According to Nightline anchor and bestselling author Dan Harris, everybody learns an incredibly important lesson the first time they sit down to meditate.
“That your mind is out of control,” he says.
Harris speaks from experience.
He’s been sitting for about six years. He traced his path to the cushion in the bestselling memoir “10% Happier: How I Tamed the Voice in My Head, Reduced Stress Without Losing My Edge, and Found Self-Help That Actually Works–A True Story.”
He now gives multiple talks a week about mindfulness around the country.
His audiences are excited about the practice, he says, but they will often tell him that it’s not for them.
“The pushback that I hear from people is, ‘Yeah, I get it, it’s good for you and I should do it, but I can’t because my mind is too busy,” he says.
He calls it the fallacy of uniqueness: my mind is too busy to meditate, so I shouldn’t bother to try it.
“The good news and the bad news is you’re not special,” he says. “Welcome to the human condition, all of our minds are like this.”
It’s a subtle — but profound — misunderstanding.
“It really does display a shocking ignorance about the internal weather of everybody else on the planet with whom they coexist,” he says. “Do they imagine that everybody else’s internal dialogue is all rainbows and unicorns? It’s a strange belief to hold, if examined.”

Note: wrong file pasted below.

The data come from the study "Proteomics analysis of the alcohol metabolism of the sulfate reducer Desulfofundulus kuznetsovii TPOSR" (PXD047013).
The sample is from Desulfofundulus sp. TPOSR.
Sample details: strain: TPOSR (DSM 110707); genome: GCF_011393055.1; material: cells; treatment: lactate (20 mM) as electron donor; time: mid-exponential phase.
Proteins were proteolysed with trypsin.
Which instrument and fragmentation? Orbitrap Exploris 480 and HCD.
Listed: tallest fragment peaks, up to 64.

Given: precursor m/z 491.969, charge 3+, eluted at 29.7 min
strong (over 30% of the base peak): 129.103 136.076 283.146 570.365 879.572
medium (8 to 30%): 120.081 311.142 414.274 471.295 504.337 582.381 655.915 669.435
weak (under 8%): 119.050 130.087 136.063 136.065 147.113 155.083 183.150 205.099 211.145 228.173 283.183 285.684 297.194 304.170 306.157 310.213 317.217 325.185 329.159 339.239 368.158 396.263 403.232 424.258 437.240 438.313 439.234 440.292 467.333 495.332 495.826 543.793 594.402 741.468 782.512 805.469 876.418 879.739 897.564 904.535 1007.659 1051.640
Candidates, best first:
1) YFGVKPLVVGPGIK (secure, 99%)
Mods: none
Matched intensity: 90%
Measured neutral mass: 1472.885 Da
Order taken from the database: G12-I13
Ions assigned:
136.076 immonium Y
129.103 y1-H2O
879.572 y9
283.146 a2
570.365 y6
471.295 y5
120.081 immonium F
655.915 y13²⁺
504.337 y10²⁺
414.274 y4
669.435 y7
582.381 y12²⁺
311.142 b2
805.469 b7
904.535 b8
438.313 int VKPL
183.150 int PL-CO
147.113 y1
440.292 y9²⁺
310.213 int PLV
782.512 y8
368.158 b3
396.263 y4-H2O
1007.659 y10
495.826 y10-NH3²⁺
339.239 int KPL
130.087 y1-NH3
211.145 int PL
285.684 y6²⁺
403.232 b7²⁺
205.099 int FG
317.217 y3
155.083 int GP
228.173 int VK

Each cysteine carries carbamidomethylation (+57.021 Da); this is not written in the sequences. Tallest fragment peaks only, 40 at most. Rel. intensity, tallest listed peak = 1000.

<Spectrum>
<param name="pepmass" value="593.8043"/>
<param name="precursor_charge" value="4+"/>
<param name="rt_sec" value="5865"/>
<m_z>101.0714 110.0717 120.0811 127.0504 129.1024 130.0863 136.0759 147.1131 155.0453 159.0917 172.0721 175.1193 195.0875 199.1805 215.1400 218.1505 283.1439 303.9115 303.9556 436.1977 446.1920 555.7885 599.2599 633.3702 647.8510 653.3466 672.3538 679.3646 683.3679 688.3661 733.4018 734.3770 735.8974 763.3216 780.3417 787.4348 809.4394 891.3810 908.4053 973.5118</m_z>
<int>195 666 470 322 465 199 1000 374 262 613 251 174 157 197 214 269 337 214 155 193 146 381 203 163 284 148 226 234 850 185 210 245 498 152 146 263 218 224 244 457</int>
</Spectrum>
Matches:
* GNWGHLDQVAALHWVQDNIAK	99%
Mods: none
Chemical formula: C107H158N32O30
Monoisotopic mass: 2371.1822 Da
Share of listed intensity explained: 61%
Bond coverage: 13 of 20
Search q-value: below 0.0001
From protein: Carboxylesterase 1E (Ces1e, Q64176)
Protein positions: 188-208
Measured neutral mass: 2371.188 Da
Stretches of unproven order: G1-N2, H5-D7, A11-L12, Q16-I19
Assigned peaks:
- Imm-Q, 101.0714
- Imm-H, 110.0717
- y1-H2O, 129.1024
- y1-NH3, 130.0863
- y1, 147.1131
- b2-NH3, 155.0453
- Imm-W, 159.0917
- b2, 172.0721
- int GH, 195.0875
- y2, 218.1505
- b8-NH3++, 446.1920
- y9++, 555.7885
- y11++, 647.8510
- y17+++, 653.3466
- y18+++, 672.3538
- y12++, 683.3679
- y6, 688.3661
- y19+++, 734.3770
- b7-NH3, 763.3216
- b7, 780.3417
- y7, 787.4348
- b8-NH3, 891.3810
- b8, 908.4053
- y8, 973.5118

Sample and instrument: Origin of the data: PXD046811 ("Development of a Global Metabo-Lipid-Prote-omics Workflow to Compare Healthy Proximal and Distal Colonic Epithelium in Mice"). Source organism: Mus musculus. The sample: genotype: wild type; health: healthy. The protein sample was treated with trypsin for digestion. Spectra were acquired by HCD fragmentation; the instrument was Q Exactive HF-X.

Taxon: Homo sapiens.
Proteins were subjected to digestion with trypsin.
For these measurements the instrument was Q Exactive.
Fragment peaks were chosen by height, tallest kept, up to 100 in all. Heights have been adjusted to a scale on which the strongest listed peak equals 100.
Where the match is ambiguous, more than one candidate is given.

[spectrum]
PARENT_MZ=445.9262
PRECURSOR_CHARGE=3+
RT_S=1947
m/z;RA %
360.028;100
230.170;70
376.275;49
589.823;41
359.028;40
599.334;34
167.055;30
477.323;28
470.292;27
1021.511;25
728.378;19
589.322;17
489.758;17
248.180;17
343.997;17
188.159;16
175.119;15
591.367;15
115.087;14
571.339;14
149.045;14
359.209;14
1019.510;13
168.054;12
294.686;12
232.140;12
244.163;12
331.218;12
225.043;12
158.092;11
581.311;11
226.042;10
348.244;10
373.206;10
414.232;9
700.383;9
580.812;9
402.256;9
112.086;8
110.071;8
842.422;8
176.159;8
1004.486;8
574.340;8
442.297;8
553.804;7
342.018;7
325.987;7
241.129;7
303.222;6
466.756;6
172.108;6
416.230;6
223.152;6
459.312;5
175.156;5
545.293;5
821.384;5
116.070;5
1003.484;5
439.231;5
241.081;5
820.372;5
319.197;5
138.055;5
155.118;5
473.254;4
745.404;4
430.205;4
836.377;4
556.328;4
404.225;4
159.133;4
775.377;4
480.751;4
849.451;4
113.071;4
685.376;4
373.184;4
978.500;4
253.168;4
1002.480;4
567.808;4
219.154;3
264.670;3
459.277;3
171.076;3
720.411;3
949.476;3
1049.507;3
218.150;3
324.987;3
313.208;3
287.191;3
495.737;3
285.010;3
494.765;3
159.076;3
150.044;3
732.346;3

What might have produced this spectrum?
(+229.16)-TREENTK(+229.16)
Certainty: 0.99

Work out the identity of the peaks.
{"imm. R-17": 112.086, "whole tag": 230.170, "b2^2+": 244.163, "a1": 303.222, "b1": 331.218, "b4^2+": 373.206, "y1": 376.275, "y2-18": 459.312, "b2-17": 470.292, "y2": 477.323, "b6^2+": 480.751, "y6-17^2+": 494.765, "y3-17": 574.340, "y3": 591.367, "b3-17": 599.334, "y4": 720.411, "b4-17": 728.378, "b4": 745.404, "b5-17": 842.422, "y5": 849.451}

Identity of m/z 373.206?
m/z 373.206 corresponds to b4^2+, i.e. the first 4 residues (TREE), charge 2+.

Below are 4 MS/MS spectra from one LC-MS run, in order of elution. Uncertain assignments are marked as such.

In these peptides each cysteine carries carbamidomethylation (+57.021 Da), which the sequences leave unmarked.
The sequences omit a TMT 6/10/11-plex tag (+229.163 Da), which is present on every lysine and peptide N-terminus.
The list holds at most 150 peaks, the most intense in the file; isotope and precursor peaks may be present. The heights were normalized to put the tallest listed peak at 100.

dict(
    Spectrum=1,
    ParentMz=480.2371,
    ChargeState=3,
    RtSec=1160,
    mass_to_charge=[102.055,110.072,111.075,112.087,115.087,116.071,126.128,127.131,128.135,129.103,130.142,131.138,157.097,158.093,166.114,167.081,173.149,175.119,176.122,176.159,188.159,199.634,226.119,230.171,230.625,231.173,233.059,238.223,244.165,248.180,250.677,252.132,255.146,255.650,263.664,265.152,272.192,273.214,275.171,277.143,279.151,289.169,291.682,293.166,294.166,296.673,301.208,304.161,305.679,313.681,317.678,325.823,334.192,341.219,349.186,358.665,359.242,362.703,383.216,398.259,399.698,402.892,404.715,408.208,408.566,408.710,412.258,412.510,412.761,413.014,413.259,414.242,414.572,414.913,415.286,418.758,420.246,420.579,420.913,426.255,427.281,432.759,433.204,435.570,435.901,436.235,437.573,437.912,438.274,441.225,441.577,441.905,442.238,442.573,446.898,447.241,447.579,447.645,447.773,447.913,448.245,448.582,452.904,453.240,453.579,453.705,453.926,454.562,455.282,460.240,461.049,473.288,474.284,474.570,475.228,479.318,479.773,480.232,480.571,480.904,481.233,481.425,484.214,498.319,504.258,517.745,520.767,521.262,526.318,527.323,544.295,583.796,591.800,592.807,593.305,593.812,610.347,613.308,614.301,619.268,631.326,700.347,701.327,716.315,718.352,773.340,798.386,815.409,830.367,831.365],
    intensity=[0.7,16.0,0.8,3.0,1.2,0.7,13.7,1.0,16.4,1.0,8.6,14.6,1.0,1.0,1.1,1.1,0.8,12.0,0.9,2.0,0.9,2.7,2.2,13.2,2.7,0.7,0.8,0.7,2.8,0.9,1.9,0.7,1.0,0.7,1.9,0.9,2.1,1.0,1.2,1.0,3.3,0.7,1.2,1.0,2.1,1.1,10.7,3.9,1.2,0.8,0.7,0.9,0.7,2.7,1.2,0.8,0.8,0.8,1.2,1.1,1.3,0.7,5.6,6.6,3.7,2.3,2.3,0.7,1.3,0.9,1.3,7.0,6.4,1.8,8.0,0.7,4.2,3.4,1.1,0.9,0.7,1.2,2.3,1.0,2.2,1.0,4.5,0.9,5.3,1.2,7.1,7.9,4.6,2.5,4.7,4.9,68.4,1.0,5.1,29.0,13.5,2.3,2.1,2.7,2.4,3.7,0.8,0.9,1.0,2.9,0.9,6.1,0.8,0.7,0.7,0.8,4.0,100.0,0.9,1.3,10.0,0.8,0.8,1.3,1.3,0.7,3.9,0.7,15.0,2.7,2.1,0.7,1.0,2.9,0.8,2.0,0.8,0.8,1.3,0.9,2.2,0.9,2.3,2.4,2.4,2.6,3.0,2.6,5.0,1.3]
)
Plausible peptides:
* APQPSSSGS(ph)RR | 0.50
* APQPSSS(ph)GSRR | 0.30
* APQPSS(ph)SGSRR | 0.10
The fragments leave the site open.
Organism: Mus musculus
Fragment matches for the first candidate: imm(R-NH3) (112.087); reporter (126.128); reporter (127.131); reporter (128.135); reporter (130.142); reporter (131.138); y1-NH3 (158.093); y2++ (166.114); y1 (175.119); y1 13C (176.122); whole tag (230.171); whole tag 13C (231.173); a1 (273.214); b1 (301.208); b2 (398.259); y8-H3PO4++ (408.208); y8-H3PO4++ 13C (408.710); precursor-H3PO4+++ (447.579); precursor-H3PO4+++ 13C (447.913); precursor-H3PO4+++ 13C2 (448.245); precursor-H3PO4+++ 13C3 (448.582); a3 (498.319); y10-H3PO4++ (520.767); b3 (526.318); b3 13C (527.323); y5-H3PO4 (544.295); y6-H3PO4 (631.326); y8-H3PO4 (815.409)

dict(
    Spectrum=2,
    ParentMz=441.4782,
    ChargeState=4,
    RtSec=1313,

This, Harris says, is part of meditation’s PR problem. In addition to still having the association with new age weirdos and self help gurus, there’s a popular conception that the point of meditation is to have a clear mind, preferably while you wear white robes and peer over a serene landscape.
The real process of meditation is much more mucky than that.
“The best way to deal with the PR issue around people thinking they can’t meditate is just to point out that you don’t have to clear the mind, that’s not possible unless you’re like an incredibly high-level meditator,” Harris says. “The point is just to focus the mind for a few nanoseconds at a time, get lost and start over, and then get lost and start over, ad infinitum.”
In other words, the “point” of meditation isn’t to get rid of your mental clutter — but to get really, really familiar with it. Then, over time, be able to let it go.
“The way to think about it is like physical exercise,” Harris says. “You know if you go to the gym and it’s easy, you’re probably cheating. And if you meditate and it’s easy, you’re either enlightened or you’re dead.”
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